Thursday, February 21, 2008

An Explanation for Absence and a Report

[I have had to undertake hospital treatment this week from which I am now recovering with the physiotherapy part of the programme. I am also on a course of medicine to smother recurring pain (I am not usually into taking pills). This has prevented me from commenting on Lost Legacy. Anyway, I am now ‘mobile’ again around the house.]

I took advantage to read some books, including one’s I had read before, and I would like to mention two of these.

A much neglected work of Adam Smith’s must be his ‘Lectures on Rhetoric and Belles Lettres’ (LRBL) [1762-3] which was found in 1958 by Professor John M. Lothian (1896-1970) among papers of the Forbes-Leith family, which Professor Lothian published in 1963 (two hundred years after Adam Smith delivered them at Glasgow University). The were subsequently published in the Glasgow Edition series of the Works and Correspondence of Adam Smith, edited by J. C. Bryce (with much assistance from Andrew Skinner) in 1983. There is an excellent low-budget printing of them by Liberty Fund, which is within reach of any student on a tight budget.

It covers much more than rhetoric (though those lectures soon explain why Adam Smith wrote his major works, Moral Sentiments and Wealth Of Nations in the manner he did. He included a briefer version of his Considerations Concerning the First Formation of Languages (1761) in Lecture 3, and the editors have included the original article as an appendix in LRBL. Reading the lecture, as taken down by unknown students, gives a flavour of his lecture style (he read out his lectures from pre-prepared notes).

Moreover you will see the outlines of his ‘evolutionary’ approach to the ‘slow and gradual’, unintentional process by which workable institutional relations are created independently by disparate individuals seeking to better themselves (not necessarily financially – a somewhat limited idea of what Smith meant by everybody seeking to ‘better themselves’). This evolutionary theme was picked out by Professor Jim Otteson, in his ‘Adam Smith’s Market Place of Life’ (Cambridge University Press), which I strongly recommend to you, as the common theme running through all of Smith’s published works, and which I fully endorse in my new book, Adam Smith: a moral philosopher and his political economy’ (Palgrave, 2008-in press).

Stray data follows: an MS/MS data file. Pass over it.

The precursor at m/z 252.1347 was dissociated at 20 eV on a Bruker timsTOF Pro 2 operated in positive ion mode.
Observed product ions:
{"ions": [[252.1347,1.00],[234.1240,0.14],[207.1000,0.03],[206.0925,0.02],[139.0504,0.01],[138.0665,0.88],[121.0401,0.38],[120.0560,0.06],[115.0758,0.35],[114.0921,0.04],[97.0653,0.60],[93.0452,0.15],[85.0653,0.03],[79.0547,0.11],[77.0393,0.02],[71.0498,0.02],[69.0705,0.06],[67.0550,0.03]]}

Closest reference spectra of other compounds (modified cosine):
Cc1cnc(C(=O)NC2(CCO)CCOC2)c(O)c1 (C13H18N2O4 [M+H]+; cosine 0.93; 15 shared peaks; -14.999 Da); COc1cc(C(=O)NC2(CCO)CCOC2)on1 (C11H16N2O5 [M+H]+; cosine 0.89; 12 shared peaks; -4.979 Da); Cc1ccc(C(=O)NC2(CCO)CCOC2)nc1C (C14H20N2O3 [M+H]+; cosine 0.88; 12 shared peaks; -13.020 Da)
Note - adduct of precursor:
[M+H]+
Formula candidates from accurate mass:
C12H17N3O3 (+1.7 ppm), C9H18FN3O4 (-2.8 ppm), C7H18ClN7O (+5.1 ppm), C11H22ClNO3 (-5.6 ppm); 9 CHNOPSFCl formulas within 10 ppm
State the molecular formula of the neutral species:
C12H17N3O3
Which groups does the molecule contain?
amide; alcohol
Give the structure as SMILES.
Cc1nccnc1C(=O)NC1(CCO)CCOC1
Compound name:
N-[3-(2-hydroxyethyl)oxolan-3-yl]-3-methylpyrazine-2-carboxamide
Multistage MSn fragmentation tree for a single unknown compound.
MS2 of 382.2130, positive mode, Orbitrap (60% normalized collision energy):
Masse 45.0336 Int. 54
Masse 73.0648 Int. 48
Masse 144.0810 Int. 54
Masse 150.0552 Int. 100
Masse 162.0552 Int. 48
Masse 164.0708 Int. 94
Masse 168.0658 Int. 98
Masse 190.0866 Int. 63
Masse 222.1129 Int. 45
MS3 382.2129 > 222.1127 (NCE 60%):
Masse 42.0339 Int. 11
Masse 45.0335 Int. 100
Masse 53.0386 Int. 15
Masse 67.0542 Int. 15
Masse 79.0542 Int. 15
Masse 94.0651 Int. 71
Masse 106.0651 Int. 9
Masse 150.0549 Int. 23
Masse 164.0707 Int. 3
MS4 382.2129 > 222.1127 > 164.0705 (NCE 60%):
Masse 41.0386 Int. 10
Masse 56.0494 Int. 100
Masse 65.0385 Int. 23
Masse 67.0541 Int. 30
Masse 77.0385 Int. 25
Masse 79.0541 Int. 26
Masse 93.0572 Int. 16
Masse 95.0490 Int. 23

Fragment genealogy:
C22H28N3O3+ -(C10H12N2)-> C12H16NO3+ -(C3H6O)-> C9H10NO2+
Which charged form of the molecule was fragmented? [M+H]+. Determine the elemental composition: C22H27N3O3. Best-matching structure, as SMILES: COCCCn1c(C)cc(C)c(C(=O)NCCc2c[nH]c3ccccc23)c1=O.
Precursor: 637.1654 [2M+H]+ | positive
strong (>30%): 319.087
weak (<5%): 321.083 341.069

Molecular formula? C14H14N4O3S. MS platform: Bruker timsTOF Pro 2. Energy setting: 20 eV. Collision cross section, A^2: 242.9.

The other book that I re-read, and much enjoyed again, was Knud Haakonssen’s,The Science of a Legislator: the natural jurisprudence of David Hume and Adam Smith’ (Cambridge University Press, 1981). This is a tour de force through David Hume’s ‘Treatise..’ and ‘Enquiry…’ and through Adam Smith’s Lectures On Jurisprudence (another extraordinary tale of the finding of lost manuscripts written by students as notes of Adam Smith’s lectures at Glasgow University, one set found and published by Professor Edwin Canaan in 1896 (now known as ‘LJ(B))’ and dated by the student as ‘Report of 1766’ but which is conventionally dated by scholars as 1763-4 - Smith left the University in January 1764.

The second set of lectures in LJ was found by Professor J. M. Lothian in Aberdeen in the same library where LRBL was found, and these are known as ‘LJ(A)’, covering the dated sessions for 1762-3. The Glasgow Edition series included Lectures On Jurisprudence, edited by Ronald Meek, D. D. Raphael and P. G. Stein, which Oxford University Press published in 1978, followed by the re-print edition from Liberty Fund in 1982.

In my view, Wealth Of Nations makes for an impoverished read without you having read before or afterwards Smith’s Lectures On Jurisprudence. Now this is a formidable reading task because it’s over 500 pages, and this is where Knud Haakonssen’s, ‘The Science of a Legislator: the natural jurisprudence of David Hume and Adam Smith’, reveals its extraordinary power. Read Haakonssen’s book first, and, with Lectures On Jurisprudence by your side, re-read Haakonssen’s by following his text with your reading his detailed references to LJ(A) and LJ(B), and Wealth Of Nations. You will bring Haakonssen’s insightful comments and analysis to the references from Smith’s works, and will soon begin to appreciate Haakonssen’s scholarship, and what Adam Smith was getting at.

It certainly worked for me some years ago and it was a great refresher this week, pre- and post-op. I strongly recommend it for you.

2 Comments:

Blogger Daniel Lindquist said...

Best wishes for your post-operational recovery and physiotherapy treatments. I enjoy your blog.

10:30 a.m.  
Blogger Gavin Kennedy said...

Thank you Daniel for your good wishes. Much appreciated.

Fortunately, today I received the electronic files with the copy-editor's questions on my 'Adam Smith: a moral philospher and his political economy' manuscript, so I will be kept busy. Amazing what irkesome defects in style, spelling, or literacy which copy-editors spot!

I should be able to post something today and back to normal over the week-end.

Gavin

9:21 a.m.  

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